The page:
A dollar auction is a thought experiment in economics in which someone auctions a dollar under the following terms: You can bid any amount you want, you can win a dollar for a cent, but if you make the second highest bid you still pay up.
Using the economic "perfectly rational" actors things get quite pricey.
Initially it makes sense to bid $0.01 to win $1
When someone else bids $0.02 it's still a good proposition to bid $0.03 to win $1
This continues until someone bids $1. At this point the other bidder is looking at bidding $1.01 for $1. That's a clear loss. But it is only a loss of $0.01, compared to a loss of $0.99 for stopping now. So a higher bid is still rational.
This continues until...actually it just continues. There's no until. The dollar will sell for infinity dollars.
In economics this is a criticism of a particular means of conceptualising "perfectly rational" actors and the suggestion that the idea is flawed or at least needs some refinement. But we're not economists.
Auctions in Games
Board games have been using auctions for a while. They're a really neat mechanic since they sidestep a lot of balancing issues.
If something is auctioned the players are setting the price. You don't need to say "Card A costs 4 and card B costs 5" and risk having valued those cards incorrectly. You just auction them off and the players will set the values. This is particularly powerful because it is sensative to the meta-context of the game - some things can be impossible to set costs for becuase their value changes dramatically depending on what else is in play, the state of the game and (sometimes) the sort of people playing.
There are two popular models for auctions in games:
Traditional auctions, in which players take it in turns to bid higher and higher until everyone but one player has backed down. They pay and get the thing, while everyone else takes their money back. Like you'd do in Monopoly or Power Grid. (I probably don't need examples to illustrate this point but something tickled me about being able to use those two together)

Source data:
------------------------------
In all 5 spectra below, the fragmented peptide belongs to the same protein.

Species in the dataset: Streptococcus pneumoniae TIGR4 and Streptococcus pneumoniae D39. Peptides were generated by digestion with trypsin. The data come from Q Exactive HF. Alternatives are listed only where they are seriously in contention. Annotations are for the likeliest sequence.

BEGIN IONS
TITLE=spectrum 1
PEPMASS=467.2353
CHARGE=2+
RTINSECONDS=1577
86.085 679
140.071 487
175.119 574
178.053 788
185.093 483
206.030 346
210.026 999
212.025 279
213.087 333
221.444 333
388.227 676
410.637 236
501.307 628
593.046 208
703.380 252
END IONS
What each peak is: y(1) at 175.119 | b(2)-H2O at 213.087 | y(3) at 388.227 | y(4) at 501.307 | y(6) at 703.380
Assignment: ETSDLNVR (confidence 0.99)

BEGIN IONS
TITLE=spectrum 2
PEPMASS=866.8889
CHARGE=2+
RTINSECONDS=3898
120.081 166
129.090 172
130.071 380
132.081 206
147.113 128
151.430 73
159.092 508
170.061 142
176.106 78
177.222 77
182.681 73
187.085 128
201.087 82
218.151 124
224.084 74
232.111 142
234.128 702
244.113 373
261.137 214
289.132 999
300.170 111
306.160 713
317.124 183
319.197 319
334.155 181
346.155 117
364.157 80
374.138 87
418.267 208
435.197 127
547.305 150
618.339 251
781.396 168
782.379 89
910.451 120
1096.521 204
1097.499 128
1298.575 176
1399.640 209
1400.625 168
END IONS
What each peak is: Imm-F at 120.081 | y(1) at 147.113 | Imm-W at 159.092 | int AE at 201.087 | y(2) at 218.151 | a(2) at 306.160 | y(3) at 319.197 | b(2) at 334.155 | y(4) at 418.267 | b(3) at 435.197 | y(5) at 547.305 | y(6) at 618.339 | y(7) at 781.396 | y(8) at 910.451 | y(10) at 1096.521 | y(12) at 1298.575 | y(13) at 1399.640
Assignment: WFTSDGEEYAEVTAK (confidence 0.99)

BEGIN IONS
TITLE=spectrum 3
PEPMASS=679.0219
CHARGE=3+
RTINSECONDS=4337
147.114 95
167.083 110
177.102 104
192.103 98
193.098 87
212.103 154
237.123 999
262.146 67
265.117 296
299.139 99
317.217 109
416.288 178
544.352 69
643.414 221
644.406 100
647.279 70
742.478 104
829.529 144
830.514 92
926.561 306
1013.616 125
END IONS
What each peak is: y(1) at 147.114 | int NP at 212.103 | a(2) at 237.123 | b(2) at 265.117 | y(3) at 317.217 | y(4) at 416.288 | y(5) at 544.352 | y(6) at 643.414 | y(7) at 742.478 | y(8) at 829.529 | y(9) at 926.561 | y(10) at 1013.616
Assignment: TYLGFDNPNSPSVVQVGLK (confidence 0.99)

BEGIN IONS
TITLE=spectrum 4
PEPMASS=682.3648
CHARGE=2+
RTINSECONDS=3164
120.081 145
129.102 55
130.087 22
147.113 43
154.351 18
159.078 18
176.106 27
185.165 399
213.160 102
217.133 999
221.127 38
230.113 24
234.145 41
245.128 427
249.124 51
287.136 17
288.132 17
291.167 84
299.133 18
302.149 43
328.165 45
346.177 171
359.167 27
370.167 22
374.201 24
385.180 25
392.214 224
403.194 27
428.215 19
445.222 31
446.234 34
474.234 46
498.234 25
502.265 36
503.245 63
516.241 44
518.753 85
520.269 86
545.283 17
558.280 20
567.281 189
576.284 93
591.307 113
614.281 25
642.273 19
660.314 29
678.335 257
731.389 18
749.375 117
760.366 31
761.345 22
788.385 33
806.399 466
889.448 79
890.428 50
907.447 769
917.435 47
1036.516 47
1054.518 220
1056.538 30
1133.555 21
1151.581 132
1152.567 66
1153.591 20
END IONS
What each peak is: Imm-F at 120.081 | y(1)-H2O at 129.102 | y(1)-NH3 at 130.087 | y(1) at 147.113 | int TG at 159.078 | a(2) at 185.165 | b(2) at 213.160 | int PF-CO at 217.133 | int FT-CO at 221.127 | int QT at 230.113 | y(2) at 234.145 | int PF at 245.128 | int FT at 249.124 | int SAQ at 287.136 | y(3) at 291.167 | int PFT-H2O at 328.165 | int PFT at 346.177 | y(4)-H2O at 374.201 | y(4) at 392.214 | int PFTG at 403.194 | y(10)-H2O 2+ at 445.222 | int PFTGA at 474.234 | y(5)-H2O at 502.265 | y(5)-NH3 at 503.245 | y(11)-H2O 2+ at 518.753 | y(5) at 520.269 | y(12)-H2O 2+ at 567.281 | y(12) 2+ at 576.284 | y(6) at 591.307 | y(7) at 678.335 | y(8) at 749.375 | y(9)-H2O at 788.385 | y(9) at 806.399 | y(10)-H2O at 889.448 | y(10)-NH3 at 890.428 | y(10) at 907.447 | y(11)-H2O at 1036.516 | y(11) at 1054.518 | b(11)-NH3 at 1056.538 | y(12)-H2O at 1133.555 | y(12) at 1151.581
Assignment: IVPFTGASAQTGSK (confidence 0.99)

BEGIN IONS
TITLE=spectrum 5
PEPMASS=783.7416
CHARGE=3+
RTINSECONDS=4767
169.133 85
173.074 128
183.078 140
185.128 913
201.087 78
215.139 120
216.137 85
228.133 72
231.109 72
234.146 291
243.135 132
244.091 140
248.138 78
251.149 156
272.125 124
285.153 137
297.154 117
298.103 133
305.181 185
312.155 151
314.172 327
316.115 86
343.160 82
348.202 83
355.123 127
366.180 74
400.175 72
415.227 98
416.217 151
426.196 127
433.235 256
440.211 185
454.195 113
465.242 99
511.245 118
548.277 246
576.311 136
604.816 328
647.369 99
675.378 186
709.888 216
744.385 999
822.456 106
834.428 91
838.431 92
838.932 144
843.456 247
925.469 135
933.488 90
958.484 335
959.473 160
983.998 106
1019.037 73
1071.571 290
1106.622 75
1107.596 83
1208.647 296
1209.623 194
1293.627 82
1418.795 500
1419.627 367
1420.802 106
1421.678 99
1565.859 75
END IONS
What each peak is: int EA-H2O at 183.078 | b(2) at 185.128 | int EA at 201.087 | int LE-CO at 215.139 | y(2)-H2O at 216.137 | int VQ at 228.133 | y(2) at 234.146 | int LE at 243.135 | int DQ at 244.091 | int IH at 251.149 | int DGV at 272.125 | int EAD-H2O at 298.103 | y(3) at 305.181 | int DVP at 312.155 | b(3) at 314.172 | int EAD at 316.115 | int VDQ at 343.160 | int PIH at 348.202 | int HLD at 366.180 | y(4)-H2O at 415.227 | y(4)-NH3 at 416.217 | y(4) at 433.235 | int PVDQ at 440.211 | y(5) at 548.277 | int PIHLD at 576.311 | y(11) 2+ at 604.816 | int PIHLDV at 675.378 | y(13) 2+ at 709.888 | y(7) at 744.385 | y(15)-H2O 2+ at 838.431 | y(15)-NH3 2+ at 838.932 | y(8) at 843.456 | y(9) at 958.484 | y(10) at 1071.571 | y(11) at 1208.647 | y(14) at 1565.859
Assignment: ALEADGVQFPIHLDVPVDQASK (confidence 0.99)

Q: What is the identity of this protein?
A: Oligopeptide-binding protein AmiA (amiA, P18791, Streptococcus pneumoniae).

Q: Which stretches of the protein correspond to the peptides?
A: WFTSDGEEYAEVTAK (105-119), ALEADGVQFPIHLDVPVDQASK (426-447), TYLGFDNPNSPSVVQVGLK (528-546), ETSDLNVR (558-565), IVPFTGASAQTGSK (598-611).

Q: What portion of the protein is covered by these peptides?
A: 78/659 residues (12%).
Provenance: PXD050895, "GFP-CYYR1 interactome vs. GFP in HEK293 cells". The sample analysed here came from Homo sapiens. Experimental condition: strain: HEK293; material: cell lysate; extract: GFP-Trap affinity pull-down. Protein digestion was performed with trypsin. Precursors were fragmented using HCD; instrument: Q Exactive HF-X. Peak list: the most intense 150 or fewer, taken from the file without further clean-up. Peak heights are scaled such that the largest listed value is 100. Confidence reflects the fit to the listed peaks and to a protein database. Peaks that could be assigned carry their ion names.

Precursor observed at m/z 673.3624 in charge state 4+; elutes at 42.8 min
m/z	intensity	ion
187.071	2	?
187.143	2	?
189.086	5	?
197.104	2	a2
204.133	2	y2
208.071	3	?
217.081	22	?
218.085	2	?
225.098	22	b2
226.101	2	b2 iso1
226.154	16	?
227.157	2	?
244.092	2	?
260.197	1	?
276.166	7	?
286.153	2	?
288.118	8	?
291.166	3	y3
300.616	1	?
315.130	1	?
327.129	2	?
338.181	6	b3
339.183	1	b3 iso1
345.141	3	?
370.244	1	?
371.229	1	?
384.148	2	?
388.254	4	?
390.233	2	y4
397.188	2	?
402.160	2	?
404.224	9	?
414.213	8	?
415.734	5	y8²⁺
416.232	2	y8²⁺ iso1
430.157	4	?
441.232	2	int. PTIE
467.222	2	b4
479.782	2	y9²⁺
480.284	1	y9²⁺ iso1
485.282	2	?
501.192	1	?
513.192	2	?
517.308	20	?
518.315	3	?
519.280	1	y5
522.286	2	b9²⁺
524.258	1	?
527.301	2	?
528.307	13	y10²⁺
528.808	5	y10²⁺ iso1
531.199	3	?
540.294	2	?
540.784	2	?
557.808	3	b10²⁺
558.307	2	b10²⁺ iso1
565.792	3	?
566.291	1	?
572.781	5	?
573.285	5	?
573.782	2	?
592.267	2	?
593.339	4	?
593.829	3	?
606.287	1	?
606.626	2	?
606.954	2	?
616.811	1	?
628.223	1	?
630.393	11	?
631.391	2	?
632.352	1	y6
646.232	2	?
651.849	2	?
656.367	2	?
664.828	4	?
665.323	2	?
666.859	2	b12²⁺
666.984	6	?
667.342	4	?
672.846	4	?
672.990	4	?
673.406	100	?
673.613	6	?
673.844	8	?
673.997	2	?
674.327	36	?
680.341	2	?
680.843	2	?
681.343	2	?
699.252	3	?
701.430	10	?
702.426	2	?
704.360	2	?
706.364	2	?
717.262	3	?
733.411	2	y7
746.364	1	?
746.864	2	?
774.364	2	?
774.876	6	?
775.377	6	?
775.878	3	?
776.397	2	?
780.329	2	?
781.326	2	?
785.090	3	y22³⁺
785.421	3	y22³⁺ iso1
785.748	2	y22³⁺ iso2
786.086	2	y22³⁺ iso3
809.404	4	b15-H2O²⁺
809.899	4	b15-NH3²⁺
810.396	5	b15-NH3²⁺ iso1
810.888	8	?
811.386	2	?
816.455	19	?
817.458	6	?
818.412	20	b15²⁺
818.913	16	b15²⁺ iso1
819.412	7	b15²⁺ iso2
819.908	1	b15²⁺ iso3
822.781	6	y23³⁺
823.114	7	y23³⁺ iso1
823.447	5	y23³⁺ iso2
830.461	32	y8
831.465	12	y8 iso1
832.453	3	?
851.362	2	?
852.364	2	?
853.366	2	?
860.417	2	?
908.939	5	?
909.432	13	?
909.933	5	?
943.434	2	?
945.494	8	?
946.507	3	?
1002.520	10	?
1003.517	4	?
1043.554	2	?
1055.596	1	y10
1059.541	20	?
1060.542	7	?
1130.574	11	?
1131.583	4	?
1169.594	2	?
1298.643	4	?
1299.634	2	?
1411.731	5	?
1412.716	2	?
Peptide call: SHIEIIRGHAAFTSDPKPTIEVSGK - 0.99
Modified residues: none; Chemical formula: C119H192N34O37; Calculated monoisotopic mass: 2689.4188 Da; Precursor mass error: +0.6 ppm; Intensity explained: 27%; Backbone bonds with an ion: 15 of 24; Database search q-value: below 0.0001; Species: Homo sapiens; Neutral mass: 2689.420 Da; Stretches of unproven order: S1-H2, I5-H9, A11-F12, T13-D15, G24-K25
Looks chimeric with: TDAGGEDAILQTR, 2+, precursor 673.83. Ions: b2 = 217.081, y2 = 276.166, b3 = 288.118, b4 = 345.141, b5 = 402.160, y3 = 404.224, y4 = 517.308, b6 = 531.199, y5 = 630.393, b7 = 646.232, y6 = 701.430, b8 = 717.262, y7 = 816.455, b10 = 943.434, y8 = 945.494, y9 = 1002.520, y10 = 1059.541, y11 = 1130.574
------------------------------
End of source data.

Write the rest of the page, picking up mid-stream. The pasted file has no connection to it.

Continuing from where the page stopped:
Blind auctions, in which players simultaneously choose how much they're going to bid and reveal all at once. All of the bids are lost, but only the highest bidder gets the thing. Or in some cases players are bidding for something akin to turn order and everyone is placed relative to their bid.
I can't think of an example of a game that uses a dollar auction model in which the second place (or more) players lose their bids.
Could it work in a game?
Almost certainly someone has made it work and I've simply not played the game or games where it does, but let's speculate anyway
The good news is that it creates a complex situation in which there's not an obvious dominant strategy. If all players but one refuse to take part in this sort of auction the player who does is at a significant advantage. If everyone but one takes part the one who stays out has a definite advantage. Optimal play with this sort of auction will be based on meta-knowledge of what the other players are likely to do. It's also somewhat fertile ground for table talk and informal agreements beyond the structure of the game. Some players hate that, but a game that sets an expectation that it is to be played that way can attract players who don't.
The bad news is mostly loaded into the difficulties of making it fun to lose these sorts of auction. Inherently the player who comes second will lose resources, potentially a lot of resources, and have nothing to show for it. It's important this not remove them from being in a position to make meaningful decisions in the game. There's also the danger of a run away winner where someone says "I have the most shinies, I am going to outbid anyone who tries to get this thing, so if you bid you will lose money for nothing, therefore you will not bid and I will get it for one shiny. With everything costing me one shiny it is easy for me to have the most shinies forever." In theory a strategy like that could be broken where other players cooperate to break their strangehold on the "most shinies" position, but such cooperation is difficult where's an intrinsic motivation to be the contributing member who contributes the least.
What would the working game look like?
I think there'd be two main ways to mitigate the problems auctions like this could cause:
The first would be to make a game in which the thing players are bidding with refreshes frequently. If you had 10 coins a turn to bid and couldn't carry them over from turn to turn then nobody could maintain a "most shinies" position and someone who lost everything to get nothing is back in the action fairly quickly.
The second would be to make a game in which the social dynamics took centre stage and other game mechanics were supporting the making and breaking of alliances in a way that mean someone who bid second and lost *was* getting something meaningful. They were knocking down the money available to the winner which is somehow good for their alliance and good for them.
Is it a good idea?
Maybe! I don't know. The point of the blog is to discuss design ideas, see what it inspires and get used to thinking of mechanics in different ways. In that it's been an interesting topic to divert onto for a few minutes
A collection of posts by game designer Gregory Carslaw, including mirrors of all of his blogs maintained for particular projects. A complete index of posts can be found here: https://boardgamegeek.com/blogpost/58777/index
31 Aug 2018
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